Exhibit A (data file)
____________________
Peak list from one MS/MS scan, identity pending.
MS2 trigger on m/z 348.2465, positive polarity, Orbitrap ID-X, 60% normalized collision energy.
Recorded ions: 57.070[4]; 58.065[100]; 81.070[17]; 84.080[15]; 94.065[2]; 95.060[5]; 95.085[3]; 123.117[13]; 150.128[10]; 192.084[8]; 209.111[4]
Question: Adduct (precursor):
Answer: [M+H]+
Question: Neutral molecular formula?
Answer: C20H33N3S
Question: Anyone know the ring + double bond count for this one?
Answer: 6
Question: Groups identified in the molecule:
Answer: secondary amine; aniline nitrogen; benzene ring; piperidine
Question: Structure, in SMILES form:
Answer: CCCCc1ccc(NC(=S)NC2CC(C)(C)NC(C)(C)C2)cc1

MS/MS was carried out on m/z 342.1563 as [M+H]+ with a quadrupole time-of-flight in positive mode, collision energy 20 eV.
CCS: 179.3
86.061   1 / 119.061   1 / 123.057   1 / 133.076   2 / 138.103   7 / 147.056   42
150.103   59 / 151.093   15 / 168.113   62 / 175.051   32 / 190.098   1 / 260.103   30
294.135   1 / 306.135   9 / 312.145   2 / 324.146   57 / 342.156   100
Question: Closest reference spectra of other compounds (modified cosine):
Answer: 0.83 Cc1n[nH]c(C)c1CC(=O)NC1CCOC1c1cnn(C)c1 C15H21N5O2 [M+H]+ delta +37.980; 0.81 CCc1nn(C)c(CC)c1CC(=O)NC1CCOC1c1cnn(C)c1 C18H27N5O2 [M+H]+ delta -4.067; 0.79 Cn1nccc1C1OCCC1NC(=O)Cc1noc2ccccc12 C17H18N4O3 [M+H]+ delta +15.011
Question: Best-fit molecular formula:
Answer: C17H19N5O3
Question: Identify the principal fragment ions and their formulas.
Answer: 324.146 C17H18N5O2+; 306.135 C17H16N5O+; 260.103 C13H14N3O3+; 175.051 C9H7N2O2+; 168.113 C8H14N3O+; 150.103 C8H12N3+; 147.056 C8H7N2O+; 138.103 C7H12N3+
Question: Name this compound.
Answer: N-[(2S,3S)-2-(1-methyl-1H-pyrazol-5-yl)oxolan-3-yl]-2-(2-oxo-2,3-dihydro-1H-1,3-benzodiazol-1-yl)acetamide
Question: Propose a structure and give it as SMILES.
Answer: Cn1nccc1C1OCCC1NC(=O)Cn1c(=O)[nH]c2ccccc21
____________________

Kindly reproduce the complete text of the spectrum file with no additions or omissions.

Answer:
Peak list from one MS/MS scan, identity pending.
MS2 trigger on m/z 348.2465, positive polarity, Orbitrap ID-X, 60% normalized collision energy.
Recorded ions: 57.070[4]; 58.065[100]; 81.070[17]; 84.080[15]; 94.065[2]; 95.060[5]; 95.085[3]; 123.117[13]; 150.128[10]; 192.084[8]; 209.111[4]
Question: Adduct (precursor):
Answer: [M+H]+
Question: Neutral molecular formula?
Answer: C20H33N3S
Question: Anyone know the ring + double bond count for this one?
Answer: 6
Question: Groups identified in the molecule:
Answer: secondary amine; aniline nitrogen; benzene ring; piperidine
Question: Structure, in SMILES form:
Answer: CCCCc1ccc(NC(=S)NC2CC(C)(C)NC(C)(C)C2)cc1

MS/MS was carried out on m/z 342.1563 as [M+H]+ with a quadrupole time-of-flight in positive mode, collision energy 20 eV.
CCS: 179.3
86.061   1 / 119.061   1 / 123.057   1 / 133.076   2 / 138.103   7 / 147.056   42
150.103   59 / 151.093   15 / 168.113   62 / 175.051   32 / 190.098   1 / 260.103   30
294.135   1 / 306.135   9 / 312.145   2 / 324.146   57 / 342.156   100
Question: Closest reference spectra of other compounds (modified cosine):
Answer: 0.83 Cc1n[nH]c(C)c1CC(=O)NC1CCOC1c1cnn(C)c1 C15H21N5O2 [M+H]+ delta +37.980; 0.81 CCc1nn(C)c(CC)c1CC(=O)NC1CCOC1c1cnn(C)c1 C18H27N5O2 [M+H]+ delta -4.067; 0.79 Cn1nccc1C1OCCC1NC(=O)Cc1noc2ccccc12 C17H18N4O3 [M+H]+ delta +15.011
Question: Best-fit molecular formula:
Answer: C17H19N5O3
Question: Identify the principal fragment ions and their formulas.
Answer: 324.146 C17H18N5O2+; 306.135 C17H16N5O+; 260.103 C13H14N3O3+; 175.051 C9H7N2O2+; 168.113 C8H14N3O+; 150.103 C8H12N3+; 147.056 C8H7N2O+; 138.103 C7H12N3+
Question: Name this compound.
Answer: N-[(2S,3S)-2-(1-methyl-1H-pyrazol-5-yl)oxolan-3-yl]-2-(2-oxo-2,3-dihydro-1H-1,3-benzodiazol-1-yl)acetamide
Question: Propose a structure and give it as SMILES.
Answer: Cn1nccc1C1OCCC1NC(=O)Cn1c(=O)[nH]c2ccccc21